...
    I think the younger readers should look at this, and read what you wrote.

    For the overwhelming vast majority of us (99.9%), we will never have our dream job (I'm assuming TG has better dreams than working for a major construction company... ). To get to where you want to be - if you ever get there - takes a long time. You are in for the long haul. Life is a succession of experiences, and when we spend 10-12 hours a day at work (yes, there is no such thing as an 8 hour day for a successful person), you have to figure out how to get that experience.

    One of the stupidest interview questions, I think, is 'where do you see yourself in 5 years?'. This is a tough one: I usually ask it just to see what kind of response I get, but you can't tell if the interviewer is asking it in seriousness, or not, and what kind of answer they are looking for. I think you might as well ask 'Cake or Death?': it doesn't tell you anything about the person.

    Id be interested to hear how anyone would realistically answer that question...
    "Ok, my response to that is pending a Google search" - Bucky Katt.
    "There are two types of people in the world: Those who can extrapolate from incomplete data sets." - Unk.
    "Before you can 'think outside the box' you need to understand where the box is."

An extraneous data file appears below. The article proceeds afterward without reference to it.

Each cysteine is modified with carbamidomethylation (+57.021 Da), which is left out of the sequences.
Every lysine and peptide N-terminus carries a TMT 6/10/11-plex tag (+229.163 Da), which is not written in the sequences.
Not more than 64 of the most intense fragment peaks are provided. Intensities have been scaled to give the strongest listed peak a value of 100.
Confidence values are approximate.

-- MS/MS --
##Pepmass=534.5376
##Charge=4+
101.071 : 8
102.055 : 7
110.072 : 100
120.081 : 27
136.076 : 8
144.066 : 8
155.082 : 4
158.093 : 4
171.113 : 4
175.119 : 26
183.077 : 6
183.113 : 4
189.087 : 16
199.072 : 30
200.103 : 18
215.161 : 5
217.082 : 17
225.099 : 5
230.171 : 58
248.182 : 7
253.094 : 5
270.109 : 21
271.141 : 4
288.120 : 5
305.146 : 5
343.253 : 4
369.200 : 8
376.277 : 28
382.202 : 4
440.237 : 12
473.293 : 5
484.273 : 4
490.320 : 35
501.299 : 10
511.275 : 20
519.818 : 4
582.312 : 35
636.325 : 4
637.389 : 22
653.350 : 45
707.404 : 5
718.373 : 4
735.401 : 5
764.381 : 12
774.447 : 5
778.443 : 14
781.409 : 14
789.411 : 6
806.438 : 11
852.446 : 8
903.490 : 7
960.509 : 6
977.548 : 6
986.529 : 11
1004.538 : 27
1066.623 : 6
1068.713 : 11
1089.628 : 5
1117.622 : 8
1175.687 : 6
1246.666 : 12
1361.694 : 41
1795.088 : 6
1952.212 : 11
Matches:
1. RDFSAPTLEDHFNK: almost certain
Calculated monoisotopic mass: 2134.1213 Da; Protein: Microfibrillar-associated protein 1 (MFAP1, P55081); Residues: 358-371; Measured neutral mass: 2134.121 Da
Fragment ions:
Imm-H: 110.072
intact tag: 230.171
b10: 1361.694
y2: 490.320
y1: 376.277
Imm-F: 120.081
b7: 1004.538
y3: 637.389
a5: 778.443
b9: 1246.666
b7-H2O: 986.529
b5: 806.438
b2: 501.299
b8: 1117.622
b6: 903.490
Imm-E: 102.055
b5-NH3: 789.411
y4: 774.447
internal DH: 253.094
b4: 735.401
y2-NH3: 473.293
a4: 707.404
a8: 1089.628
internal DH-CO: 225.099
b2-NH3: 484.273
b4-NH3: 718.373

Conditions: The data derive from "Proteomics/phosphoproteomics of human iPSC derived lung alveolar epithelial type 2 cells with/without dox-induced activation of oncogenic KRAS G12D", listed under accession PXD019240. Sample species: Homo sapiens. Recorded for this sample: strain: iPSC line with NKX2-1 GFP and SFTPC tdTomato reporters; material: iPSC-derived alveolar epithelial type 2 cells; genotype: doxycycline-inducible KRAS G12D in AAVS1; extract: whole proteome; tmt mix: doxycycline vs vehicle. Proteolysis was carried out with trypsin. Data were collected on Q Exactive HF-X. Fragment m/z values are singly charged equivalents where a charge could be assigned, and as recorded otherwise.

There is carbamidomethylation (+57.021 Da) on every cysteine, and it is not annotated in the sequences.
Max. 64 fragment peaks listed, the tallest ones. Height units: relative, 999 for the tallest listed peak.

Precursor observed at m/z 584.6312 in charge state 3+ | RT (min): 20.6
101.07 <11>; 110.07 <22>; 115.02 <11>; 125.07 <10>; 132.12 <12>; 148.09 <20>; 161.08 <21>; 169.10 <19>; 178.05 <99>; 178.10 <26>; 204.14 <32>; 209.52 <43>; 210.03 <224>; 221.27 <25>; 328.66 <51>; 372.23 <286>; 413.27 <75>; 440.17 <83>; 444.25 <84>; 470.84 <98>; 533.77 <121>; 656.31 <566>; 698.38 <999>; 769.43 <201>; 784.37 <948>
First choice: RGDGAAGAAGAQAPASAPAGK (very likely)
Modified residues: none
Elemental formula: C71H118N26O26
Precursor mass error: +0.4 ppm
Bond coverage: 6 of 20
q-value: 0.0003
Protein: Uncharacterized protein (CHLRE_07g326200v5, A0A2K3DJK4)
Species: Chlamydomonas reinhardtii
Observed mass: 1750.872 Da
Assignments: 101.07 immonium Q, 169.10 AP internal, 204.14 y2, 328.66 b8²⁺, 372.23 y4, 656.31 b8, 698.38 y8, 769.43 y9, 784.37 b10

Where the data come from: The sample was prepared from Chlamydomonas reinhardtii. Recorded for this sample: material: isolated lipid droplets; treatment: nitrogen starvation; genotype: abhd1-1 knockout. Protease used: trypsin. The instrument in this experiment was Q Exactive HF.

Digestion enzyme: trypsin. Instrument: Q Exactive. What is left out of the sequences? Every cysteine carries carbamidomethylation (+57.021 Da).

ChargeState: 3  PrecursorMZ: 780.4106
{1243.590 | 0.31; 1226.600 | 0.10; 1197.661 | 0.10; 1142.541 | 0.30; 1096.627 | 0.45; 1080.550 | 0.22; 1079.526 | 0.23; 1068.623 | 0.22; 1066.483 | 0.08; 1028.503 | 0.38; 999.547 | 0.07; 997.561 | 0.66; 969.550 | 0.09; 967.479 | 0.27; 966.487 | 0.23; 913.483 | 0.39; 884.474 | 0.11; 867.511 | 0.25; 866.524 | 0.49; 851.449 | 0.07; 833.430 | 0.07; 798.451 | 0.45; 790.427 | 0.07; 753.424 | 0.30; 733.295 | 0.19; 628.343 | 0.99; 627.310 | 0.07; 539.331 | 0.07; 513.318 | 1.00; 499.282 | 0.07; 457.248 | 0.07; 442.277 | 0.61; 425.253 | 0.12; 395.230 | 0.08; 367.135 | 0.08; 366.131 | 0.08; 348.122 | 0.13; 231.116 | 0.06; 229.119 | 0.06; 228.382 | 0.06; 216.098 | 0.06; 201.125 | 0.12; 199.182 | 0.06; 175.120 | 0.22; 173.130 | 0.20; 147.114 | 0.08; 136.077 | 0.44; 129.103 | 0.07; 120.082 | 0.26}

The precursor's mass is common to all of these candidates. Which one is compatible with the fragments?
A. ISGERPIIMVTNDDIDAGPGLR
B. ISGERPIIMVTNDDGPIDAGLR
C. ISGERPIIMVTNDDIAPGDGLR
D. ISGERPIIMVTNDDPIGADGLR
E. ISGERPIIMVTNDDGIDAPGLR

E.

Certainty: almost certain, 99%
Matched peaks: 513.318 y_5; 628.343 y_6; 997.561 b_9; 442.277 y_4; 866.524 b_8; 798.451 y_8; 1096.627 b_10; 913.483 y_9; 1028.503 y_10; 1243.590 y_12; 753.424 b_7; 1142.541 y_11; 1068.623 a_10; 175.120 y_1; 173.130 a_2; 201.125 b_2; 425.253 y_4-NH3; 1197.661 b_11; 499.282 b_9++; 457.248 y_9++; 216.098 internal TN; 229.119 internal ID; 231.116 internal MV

12. #12
    PowerPoster techgnome's Avatar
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    Re: VB Job Interview Questions

    Of course I have better dreams... with luck, it'll be sometime this year or next ... which rolls into... Where do I see myself in 5 years? The real answer is: out in the parking lot, in the back of a food truck, serving up tacos to everyone.

    -tg
    * I don't respond to private (PM) requests for help. It's not conducive to the general learning of others.*
    * I also don't respond to friend requests. Save a few bits and don't bother. I'll just end up rejecting anyways.*
    * How to get EFFECTIVE help: The Hitchhiker's Guide to Getting Help at VBF - Removing eels from your hovercraft *
    * How to Use Parameters * Create Disconnected ADO Recordset Clones * Set your VB6 ActiveX Compatibility * Get rid of those pesky VB Line Numbers * I swear I saved my data, where'd it run off to??? *

  13. #13
    You don't want to know.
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    Re: VB Job Interview Questions

    "Do you chew your ice in the office?"

    Instant disqualification.
    This answer is wrong. You should be using TableAdapter and Dictionaries instead.